For businesses with supply chain success on the mind, here are some of the factors that remain important this year:
1: Meshing human and AI drivers on the same road
The estimated safety benefits of autonomous vehicles may take effect as the technology spreads, but what about the time until then? Hosting both human and AI-driven cars at once poses possible risks, as the Governors Highway Safety Association recently said.
According to this organization, states should take their time and remain "flexible" in approaching legislation involving autonomous car use. While ten states have continuing automated vehicle testing going on, two states, Tennessee and Massachusetts were said to have this technology "coming soon."
The organization also predicted that autonomous vehicles will make up between 40 and 60 percent of all vehicles on the road in the 2050's, making it the common "standard" for buyers. Compared to that, the 2020's are only expected to see this technology available as "high price premiums" to a maximum of 2 percent of the vehicle population.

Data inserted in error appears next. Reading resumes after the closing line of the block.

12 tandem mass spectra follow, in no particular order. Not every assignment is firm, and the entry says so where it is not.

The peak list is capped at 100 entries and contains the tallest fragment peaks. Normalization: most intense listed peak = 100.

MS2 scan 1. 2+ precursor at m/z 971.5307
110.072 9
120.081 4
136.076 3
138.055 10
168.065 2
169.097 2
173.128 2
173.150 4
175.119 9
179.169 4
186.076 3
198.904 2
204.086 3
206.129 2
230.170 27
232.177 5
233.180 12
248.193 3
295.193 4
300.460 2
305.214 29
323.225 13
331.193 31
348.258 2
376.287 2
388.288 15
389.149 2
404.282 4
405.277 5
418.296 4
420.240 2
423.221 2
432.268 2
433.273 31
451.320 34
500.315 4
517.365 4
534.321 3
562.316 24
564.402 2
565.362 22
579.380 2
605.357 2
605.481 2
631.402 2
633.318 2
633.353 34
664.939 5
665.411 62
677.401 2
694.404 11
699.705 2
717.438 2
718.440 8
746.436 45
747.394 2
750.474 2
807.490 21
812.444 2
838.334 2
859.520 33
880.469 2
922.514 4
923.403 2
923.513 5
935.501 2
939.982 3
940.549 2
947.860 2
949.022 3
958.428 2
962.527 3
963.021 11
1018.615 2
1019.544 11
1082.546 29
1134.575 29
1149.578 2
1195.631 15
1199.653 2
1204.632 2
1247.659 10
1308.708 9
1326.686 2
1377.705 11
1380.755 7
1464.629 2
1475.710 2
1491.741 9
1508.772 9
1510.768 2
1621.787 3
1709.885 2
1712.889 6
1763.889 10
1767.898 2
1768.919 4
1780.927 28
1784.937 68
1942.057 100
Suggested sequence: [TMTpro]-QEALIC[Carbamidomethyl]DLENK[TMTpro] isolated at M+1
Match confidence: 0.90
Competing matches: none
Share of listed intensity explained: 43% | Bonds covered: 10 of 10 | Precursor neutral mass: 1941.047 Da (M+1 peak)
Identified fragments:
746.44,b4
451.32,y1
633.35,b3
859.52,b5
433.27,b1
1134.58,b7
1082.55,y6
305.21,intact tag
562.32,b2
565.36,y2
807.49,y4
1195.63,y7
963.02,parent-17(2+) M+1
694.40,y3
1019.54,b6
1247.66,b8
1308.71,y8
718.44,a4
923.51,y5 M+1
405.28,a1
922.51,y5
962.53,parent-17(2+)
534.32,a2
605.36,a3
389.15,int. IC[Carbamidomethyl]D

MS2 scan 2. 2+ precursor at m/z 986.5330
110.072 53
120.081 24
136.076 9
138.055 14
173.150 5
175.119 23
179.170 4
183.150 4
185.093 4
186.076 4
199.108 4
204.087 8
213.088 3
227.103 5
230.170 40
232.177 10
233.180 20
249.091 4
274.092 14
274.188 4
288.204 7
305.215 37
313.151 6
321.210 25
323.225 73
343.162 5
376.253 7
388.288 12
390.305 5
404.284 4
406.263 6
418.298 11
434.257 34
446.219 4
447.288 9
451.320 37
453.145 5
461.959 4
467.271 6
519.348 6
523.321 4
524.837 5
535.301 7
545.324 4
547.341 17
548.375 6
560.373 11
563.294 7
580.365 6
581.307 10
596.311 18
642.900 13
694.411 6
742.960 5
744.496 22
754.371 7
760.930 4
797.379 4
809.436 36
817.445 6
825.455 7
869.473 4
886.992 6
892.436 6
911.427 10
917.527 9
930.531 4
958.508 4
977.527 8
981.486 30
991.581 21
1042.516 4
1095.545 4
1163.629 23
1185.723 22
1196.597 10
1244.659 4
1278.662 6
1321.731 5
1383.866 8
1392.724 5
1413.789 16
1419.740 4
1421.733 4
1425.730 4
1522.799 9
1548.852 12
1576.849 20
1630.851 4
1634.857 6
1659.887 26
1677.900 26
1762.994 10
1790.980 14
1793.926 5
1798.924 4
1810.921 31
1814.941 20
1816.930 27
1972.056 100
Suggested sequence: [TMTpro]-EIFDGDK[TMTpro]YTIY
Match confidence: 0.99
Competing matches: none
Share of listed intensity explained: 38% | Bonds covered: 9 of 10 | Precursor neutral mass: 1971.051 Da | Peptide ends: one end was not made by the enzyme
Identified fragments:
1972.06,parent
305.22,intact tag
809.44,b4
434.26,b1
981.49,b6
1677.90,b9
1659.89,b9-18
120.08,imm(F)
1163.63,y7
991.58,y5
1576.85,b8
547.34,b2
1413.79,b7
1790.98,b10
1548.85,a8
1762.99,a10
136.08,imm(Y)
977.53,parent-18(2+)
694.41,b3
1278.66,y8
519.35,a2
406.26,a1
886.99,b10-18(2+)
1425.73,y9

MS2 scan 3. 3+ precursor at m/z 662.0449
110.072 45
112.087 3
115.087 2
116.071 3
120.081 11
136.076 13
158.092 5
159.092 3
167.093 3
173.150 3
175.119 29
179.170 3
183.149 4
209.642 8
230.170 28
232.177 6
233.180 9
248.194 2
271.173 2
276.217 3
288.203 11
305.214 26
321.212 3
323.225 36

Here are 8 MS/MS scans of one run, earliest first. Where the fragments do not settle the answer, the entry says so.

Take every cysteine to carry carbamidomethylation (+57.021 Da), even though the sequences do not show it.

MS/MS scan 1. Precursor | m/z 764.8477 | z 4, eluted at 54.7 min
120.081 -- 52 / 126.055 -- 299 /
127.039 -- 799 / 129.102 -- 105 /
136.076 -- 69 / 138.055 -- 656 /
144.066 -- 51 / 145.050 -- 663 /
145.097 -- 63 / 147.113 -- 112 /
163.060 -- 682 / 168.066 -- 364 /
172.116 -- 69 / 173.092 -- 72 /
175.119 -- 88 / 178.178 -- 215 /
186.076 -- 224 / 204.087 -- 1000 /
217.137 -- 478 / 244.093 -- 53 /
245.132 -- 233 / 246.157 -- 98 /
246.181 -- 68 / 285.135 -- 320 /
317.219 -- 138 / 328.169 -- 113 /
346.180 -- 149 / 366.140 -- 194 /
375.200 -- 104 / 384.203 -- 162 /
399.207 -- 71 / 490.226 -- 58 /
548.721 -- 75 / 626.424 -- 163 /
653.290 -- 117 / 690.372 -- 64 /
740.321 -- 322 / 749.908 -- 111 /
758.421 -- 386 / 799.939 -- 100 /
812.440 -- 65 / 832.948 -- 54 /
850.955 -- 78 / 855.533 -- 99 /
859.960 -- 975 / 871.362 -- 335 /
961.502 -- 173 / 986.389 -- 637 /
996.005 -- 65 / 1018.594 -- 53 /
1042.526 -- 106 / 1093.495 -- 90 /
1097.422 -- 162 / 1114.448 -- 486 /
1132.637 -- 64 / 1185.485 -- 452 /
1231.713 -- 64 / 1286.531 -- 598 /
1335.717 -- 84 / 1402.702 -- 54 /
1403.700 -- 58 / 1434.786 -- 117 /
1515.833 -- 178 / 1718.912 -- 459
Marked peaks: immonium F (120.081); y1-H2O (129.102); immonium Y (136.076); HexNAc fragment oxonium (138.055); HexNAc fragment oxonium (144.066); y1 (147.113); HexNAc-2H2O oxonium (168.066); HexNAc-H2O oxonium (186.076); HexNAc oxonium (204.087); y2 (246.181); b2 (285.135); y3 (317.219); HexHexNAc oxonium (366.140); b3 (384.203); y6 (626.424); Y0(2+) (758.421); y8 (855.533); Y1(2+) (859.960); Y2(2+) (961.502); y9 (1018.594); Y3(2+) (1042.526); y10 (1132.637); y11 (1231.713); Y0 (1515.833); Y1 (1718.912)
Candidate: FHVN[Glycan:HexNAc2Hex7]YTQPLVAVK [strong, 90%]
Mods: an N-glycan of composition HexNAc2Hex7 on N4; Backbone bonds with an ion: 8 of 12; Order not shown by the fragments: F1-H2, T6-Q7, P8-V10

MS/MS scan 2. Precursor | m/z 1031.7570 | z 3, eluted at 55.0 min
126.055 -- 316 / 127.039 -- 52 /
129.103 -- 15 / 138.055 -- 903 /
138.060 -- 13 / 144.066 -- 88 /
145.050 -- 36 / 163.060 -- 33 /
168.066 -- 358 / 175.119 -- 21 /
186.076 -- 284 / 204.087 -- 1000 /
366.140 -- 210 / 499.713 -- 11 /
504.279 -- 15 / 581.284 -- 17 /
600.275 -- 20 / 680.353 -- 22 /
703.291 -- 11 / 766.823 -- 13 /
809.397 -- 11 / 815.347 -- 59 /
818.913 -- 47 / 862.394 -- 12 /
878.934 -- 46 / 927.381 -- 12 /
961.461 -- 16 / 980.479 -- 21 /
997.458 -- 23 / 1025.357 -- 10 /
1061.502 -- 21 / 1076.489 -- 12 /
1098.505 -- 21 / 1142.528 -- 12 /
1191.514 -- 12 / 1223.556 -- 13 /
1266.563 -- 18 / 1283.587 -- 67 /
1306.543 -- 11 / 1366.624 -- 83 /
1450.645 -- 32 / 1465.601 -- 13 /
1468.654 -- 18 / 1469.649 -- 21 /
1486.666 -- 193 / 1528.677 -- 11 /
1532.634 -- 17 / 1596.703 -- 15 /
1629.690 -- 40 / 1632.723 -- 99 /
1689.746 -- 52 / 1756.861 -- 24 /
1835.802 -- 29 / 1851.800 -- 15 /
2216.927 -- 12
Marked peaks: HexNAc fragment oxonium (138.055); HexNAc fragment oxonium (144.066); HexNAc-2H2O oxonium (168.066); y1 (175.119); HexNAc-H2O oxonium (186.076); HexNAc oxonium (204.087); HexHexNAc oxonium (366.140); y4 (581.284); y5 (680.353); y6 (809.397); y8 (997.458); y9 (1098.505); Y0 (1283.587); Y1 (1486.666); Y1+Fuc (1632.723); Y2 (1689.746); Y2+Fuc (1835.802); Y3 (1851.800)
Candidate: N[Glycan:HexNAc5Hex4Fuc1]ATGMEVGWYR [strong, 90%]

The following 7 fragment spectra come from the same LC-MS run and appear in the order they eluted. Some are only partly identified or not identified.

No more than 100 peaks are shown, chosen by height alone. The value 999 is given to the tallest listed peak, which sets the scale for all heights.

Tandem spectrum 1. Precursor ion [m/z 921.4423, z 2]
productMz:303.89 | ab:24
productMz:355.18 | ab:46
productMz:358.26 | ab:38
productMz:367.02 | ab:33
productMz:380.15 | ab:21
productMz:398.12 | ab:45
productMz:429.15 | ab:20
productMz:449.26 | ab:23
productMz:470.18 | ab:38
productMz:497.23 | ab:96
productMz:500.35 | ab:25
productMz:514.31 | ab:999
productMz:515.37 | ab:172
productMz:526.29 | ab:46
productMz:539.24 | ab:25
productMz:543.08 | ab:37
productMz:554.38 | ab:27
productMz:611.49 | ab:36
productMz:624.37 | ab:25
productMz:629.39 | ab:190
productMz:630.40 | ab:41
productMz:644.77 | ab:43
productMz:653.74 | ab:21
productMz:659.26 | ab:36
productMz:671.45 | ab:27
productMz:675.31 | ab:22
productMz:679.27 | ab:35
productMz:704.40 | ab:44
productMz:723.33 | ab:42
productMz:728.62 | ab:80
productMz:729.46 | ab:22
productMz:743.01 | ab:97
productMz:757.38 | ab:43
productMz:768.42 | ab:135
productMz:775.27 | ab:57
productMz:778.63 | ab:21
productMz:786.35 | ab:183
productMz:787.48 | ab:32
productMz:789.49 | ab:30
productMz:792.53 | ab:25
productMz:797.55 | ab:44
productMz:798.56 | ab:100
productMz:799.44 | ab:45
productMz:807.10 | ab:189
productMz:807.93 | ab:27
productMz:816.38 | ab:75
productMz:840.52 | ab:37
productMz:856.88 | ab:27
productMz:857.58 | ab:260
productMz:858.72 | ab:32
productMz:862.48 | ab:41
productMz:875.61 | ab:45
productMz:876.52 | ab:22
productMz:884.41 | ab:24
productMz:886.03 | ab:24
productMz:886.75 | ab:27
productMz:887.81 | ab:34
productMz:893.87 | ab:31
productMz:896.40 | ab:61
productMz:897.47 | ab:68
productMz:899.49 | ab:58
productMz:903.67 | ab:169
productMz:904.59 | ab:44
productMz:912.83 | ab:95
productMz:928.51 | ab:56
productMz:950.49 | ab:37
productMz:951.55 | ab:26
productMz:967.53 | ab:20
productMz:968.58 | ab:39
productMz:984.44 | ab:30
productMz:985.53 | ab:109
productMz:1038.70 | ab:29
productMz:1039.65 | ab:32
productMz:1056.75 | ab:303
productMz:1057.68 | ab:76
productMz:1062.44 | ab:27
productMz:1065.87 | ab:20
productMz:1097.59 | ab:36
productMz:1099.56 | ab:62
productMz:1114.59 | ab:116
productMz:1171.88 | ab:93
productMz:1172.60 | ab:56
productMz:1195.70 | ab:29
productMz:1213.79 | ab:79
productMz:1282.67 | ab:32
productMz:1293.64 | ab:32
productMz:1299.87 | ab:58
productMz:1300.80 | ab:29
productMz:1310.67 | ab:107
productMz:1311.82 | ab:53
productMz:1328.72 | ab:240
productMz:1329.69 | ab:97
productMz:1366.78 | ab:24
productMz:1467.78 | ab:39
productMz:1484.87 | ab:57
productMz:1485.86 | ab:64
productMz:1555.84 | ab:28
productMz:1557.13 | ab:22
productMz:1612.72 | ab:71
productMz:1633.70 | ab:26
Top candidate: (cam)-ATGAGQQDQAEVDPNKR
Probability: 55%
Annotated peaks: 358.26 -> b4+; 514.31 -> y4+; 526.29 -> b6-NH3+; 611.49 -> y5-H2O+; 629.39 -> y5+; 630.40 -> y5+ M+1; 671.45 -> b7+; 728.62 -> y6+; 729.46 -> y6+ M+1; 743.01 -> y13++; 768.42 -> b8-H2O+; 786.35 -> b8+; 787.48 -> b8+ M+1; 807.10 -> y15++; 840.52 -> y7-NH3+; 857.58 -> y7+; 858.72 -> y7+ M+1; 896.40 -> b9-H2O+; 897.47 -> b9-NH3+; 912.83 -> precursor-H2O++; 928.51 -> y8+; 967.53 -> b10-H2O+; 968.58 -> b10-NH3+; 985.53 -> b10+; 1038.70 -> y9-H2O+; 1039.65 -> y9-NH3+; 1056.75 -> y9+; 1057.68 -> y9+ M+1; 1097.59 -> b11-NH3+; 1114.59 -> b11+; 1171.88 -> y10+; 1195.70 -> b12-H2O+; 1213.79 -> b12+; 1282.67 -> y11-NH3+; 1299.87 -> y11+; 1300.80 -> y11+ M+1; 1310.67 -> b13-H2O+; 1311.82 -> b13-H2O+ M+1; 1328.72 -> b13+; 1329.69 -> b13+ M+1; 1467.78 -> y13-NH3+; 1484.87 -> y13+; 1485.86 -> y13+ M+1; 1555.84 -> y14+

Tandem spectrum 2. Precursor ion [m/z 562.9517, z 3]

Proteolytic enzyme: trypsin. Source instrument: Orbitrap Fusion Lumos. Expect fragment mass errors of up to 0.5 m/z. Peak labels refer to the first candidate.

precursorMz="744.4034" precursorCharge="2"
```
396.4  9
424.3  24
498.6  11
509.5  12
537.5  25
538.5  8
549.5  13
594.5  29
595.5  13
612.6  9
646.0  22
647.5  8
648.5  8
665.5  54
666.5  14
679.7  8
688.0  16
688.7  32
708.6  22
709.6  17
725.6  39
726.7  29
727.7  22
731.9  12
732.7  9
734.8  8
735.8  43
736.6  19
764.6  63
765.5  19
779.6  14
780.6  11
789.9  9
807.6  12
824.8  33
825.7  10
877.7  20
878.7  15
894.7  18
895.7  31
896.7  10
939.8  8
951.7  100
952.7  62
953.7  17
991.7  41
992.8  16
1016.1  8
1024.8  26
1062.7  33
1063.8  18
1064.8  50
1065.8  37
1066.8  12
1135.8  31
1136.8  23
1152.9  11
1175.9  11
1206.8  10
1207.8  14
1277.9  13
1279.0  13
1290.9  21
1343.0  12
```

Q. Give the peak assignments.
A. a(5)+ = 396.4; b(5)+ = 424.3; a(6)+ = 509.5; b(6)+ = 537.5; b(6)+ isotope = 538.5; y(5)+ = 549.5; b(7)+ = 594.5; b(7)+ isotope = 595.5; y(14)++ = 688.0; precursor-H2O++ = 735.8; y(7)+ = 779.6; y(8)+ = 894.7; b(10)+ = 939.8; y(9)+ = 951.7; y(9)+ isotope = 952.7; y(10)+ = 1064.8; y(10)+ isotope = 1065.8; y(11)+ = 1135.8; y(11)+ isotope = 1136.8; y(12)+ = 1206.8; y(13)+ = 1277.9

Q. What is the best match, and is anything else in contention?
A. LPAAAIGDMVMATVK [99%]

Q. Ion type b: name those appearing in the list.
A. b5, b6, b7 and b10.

2: More companies getting into the same space
There's little doubt that Amazon is setting the industry standard to follow when it comes to logistics technology and supply as a service. According to the MIT Technology Review, another well-known brand, FedEx, is working on modernizing for the future, using self-driving trucks as just one of the tools in its future arsenal.
"FedEx plans to release a 'semiautonomous' truck technology by the end of this year."
Even if the actual adoption is some time in the future, the fact that more businesses are exploring this could indicate a growing market for new stakeholders to take part in.
Finally, one large issue for automated vehicles is the need to keep performance consistent between different autos, industries and locations. Farm and Dairy recently spoke to University of Wisconsin-Madison Traffic Operations and Safety Laboratory Program Manager Peter Lafferty about the national effort to coordinate these vehicles and what it means for Wisconsin in particular.
"There are still a lot of questions of safety and human interaction and plenty of technological challenges that need addressing," he said. "The Department of Transportation wants to make sure the lessons learned in that work are being shared, and being involved in this network means Wisconsin has access to that knowledge and an opportunity to contribute."
That is clearly just a microcosm of the larger push to address multiple stakeholders at once. The overall goal is improving supply chains, so managed IT services could be the answer for supporting more connected work.